This book presents a study of meaning relations, linking the philosophical tradition of conceptual analysis with recent theories and methodologies in cognitive semantics. Its main concern is the extent to which analyzing meaning relations between cognate words reveal the infrastructure of the actual and mental lexicon, assuming that language mirrors thought. Sovran aims to elucidate their infrastructure and the metaphorical and perceptual models that constitute abstract concepts, dealing finally with the role of abstraction in poetic metaphors. Overall, this volume addresses major contemporary issues in the philosophy of language and theoretical semantics.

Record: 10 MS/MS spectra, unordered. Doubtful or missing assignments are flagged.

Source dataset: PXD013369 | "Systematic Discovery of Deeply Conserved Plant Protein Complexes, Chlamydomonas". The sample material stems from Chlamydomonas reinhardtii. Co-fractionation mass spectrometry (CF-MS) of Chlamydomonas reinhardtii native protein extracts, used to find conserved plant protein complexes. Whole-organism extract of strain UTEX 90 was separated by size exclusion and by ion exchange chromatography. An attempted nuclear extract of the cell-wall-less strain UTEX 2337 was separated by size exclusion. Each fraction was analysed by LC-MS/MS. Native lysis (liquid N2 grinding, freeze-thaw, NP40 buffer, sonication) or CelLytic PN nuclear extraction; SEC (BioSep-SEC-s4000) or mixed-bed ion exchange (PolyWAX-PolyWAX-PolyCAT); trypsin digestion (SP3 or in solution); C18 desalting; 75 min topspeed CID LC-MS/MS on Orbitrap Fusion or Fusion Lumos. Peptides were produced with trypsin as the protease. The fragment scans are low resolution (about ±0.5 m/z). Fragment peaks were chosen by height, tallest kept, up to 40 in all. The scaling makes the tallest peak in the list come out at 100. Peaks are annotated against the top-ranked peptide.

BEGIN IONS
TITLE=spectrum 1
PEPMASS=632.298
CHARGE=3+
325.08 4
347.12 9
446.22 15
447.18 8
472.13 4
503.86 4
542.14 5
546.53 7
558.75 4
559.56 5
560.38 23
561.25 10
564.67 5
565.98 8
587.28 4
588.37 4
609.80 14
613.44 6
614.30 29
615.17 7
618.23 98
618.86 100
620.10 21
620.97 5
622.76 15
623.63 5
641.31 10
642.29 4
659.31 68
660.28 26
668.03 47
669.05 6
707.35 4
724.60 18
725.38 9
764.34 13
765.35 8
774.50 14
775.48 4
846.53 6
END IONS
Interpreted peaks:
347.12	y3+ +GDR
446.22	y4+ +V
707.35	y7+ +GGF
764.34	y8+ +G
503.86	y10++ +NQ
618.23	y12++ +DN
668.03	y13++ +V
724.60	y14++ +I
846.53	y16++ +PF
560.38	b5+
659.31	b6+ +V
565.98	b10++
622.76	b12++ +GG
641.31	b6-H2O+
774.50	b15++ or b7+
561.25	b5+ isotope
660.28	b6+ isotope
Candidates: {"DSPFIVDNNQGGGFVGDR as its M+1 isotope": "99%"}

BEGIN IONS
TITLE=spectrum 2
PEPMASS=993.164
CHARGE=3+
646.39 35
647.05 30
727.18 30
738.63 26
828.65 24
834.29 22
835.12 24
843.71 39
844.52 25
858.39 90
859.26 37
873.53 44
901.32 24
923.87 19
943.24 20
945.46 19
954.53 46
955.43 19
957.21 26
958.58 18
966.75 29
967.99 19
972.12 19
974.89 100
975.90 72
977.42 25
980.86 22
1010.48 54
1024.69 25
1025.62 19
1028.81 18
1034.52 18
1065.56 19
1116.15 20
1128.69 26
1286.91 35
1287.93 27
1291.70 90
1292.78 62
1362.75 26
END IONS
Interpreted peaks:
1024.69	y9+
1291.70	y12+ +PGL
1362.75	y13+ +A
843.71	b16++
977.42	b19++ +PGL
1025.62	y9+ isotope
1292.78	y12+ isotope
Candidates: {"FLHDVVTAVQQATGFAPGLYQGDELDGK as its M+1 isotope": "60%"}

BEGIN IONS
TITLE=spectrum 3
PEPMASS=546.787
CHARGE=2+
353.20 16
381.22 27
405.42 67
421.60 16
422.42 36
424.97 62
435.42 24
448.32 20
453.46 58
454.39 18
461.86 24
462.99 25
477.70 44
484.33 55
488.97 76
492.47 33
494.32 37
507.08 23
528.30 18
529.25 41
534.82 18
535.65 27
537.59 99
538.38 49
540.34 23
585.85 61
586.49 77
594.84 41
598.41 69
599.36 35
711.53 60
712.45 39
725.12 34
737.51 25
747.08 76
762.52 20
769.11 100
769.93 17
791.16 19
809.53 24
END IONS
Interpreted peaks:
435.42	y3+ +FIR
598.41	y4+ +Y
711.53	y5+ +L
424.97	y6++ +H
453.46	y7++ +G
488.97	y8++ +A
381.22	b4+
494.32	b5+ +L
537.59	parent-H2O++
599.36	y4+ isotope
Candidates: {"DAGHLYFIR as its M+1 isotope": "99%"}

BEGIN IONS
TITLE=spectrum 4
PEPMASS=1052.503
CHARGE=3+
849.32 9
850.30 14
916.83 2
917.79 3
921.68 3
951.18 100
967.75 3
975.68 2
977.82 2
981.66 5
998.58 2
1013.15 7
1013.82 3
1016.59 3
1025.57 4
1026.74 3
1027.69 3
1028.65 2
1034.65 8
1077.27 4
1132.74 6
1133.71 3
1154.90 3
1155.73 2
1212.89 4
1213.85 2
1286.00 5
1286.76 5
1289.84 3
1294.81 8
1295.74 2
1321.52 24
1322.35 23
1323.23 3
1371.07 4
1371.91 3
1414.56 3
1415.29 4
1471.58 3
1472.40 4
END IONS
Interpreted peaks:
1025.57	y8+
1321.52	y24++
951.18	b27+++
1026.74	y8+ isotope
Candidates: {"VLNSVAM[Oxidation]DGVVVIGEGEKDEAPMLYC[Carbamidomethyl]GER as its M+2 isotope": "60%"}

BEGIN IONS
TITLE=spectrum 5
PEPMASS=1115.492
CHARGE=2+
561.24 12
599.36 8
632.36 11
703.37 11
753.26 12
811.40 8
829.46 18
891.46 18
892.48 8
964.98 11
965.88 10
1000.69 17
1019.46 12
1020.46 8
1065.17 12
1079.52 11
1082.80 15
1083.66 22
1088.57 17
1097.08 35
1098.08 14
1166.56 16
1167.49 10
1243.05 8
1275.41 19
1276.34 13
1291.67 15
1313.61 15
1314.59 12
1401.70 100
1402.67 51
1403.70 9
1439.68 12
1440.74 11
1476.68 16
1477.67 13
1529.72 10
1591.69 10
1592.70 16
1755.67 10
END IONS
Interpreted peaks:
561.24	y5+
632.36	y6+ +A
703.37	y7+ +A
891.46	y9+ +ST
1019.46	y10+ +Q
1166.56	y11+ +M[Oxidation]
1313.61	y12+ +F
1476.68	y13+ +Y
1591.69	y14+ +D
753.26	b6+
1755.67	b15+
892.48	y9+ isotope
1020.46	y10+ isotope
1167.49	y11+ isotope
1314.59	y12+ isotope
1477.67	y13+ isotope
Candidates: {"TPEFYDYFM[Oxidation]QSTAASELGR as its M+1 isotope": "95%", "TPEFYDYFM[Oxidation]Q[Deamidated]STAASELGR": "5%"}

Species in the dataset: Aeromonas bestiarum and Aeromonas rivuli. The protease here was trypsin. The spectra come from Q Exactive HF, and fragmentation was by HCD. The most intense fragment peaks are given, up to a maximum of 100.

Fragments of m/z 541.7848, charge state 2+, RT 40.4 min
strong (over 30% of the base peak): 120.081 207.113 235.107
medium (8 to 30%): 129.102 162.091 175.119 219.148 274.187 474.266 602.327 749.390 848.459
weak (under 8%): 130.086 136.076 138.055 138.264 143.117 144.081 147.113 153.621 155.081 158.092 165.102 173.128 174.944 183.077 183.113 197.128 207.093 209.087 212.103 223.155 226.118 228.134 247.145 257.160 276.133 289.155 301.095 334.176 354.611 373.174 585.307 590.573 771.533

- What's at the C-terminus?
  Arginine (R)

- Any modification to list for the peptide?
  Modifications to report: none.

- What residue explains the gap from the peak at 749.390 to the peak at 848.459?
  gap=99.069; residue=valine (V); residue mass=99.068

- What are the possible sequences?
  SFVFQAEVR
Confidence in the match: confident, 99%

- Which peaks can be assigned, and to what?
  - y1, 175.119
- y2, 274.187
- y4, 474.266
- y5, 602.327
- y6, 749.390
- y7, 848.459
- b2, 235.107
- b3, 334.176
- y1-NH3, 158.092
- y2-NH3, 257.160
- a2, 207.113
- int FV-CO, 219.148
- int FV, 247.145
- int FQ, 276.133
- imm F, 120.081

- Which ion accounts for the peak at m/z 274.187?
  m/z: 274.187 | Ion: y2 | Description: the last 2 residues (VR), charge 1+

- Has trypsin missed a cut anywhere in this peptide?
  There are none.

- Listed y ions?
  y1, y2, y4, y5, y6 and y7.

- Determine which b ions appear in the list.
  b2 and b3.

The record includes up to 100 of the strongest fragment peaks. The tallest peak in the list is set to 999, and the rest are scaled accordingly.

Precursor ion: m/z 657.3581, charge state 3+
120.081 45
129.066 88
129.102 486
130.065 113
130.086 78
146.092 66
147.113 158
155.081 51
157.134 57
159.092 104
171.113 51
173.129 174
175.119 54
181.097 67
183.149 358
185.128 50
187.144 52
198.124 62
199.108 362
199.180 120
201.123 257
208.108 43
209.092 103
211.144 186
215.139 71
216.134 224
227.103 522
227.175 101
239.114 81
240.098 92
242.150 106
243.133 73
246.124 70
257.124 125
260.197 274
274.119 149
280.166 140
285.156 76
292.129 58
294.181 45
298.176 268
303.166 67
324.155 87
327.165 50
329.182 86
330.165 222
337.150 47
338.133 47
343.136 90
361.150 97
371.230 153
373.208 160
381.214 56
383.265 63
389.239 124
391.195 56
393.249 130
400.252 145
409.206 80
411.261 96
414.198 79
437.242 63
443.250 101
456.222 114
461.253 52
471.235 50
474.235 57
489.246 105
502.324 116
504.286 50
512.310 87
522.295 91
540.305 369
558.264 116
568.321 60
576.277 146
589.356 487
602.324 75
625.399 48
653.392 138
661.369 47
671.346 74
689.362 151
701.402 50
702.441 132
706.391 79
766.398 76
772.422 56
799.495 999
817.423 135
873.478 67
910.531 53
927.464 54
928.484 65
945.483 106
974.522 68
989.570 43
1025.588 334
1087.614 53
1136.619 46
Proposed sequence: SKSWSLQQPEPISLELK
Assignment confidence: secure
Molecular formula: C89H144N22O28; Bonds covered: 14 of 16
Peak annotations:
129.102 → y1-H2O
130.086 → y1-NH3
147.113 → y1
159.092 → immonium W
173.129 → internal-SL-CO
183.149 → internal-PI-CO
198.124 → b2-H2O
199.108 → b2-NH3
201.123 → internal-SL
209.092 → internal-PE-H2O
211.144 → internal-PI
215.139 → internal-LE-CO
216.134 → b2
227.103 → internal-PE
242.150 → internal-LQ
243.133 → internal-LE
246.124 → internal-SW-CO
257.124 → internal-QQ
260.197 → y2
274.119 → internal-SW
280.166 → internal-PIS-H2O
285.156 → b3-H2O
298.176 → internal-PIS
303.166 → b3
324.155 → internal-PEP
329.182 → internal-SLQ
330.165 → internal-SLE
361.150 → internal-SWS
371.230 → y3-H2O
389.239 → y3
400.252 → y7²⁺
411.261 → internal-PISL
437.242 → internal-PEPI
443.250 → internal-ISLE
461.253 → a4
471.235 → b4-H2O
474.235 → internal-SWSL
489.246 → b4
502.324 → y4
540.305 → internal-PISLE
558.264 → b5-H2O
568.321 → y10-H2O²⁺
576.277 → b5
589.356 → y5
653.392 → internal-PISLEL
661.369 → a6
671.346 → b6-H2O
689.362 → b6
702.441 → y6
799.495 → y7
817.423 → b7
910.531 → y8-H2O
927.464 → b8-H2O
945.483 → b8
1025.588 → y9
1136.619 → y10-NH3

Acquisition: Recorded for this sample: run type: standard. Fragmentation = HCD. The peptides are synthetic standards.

This project is clearly indispensable for philosophers and linguists alike. Tamar Sovran’s novel contribution adds greatly, from an original cognitive linguistic point of view, to the conceptual analyses by well-known philosophers such as Frege, Russell, and Wittgenstein. The reader may be surprised to realize that beneath the different philosophical debates over each of the major concepts being discussed, there is a common basis for some consent. This is a great novelty, the importance of which cannot be overestimated. -- Amihud Gilead, Department of Philosophy, University of Haifa, Israel
1. Introduction 2. Background and Methods 3. Similarity 4. Difference 5. Negativity 6. Truth 7. Norm 8. Abstraction and Poetic Metaphor 9. Conclusion